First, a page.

It might be argued though that 24 h ABPM is not sufficient by itself to diagnose OH, which should always be secured by a HUT or AFT. ABPM only gives a good overview and might facilitate findings of potential other causes of OH, such as postprandial OH, but it only directs the doctor in the right direction and findings should always be confirmed with a HUT, meal-test, exercise test, etc depending on the circumstances. Another important aspect is that 24 h ABPM is more widely accessible than a HUT does not necessarily require referral to a specialist center and can therefore be conducted by a general practitioner. A combination of a 24-h ABPM in the home setting potentially followed by a HUT or an AFT in case of abnormal findings could provide the most thorough approach (see Chart 2).

ABPM Methodology

A well-structured ABPM can provide a range of diverse data about a patient, but when it is not done correctly, wrong conclusions may be drawn. A variety of factors should be considered when administering ABPM with PD patients, which will be discussed below.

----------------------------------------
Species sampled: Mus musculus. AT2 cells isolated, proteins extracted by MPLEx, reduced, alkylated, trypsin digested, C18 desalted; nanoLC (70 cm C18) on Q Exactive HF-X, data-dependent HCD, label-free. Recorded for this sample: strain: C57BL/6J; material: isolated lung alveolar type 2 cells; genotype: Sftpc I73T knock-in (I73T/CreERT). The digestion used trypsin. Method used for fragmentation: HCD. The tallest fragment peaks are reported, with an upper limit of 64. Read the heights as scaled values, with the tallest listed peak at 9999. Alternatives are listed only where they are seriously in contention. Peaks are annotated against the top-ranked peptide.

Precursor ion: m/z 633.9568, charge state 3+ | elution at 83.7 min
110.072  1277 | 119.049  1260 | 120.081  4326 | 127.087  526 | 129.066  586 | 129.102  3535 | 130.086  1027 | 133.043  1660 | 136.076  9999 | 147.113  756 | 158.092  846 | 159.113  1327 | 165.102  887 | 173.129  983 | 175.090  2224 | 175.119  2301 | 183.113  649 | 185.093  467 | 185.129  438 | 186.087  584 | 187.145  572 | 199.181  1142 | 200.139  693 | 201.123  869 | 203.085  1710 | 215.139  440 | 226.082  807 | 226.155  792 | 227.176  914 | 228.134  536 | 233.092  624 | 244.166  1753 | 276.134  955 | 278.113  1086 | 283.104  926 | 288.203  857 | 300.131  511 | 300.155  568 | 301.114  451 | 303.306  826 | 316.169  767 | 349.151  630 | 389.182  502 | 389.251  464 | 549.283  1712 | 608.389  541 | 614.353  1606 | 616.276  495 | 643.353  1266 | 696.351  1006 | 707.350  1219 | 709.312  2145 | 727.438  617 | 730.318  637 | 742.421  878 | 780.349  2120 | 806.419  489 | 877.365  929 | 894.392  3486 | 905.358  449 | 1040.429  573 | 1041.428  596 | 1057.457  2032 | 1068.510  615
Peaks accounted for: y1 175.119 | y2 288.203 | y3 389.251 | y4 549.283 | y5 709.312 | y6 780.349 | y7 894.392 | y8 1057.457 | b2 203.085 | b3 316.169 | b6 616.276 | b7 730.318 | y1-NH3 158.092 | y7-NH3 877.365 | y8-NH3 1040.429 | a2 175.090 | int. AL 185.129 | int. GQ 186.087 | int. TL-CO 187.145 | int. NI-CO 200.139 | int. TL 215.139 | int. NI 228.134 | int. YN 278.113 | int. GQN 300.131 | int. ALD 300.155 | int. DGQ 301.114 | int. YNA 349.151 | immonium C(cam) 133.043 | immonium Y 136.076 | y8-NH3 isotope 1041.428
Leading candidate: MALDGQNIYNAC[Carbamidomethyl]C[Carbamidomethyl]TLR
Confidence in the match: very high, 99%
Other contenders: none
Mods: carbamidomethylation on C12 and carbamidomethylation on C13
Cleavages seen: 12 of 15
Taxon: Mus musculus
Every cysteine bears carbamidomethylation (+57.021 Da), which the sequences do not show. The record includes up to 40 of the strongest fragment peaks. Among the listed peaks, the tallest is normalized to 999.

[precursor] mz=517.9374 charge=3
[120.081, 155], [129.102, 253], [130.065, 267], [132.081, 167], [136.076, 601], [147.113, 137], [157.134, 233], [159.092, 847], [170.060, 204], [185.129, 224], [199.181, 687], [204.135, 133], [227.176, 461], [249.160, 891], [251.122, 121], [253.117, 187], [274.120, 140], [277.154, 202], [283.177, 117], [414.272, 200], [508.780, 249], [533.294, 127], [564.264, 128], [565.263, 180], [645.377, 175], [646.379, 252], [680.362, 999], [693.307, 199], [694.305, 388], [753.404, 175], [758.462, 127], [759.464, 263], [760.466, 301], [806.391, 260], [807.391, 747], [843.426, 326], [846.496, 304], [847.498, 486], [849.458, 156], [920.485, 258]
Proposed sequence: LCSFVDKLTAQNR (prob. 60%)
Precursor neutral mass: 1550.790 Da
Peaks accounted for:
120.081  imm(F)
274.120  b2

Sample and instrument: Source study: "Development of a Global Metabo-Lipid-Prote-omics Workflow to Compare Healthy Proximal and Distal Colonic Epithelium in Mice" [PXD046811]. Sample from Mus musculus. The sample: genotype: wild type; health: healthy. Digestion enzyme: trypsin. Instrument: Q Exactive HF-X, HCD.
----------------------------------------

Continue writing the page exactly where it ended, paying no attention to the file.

The American Heart Association (AHA) recommends single BP measurements to be taken every 15–30 min during a 24-h period (Pickering et al., 2005). However, most published studies report measurements taken every 15–30 min during daytime and every 20–60 min at night (Urbina et al., 2008). Even though taking more regular measurements provides more data, changing the frequency of measurements at night time should be considered, since having BP taken at night might disrupt sleep and produce confounding variables and spurious results when assessing dipper vs. non-dipper status. But, having enough readings is crucial in order to effectively evaluate test results. The AHA proposes 50–100 readings per 24 h period (Pickering et al., 2005) whilst the British Hypertension Society considers as little as 14 valid measurements during day time and 7 at night time sufficient (O’Brien et al., 2000). Unsuccessful readings will have to be expected; a rate of 85% of successful readings is considered suitable for analysis (Head et al., 2012). A failed reading may be due to movement during measurement, incorrect cuff placement, weak or irregular pulse, or several other reasons (Head et al., 2012). The potential effects of movement in producing failed readings is of particular concern in PD patients due to tremor. Good compliance is therefore crucial and it is necessary to explain why it is important to keep the arm as still as possible when a measurement is taken.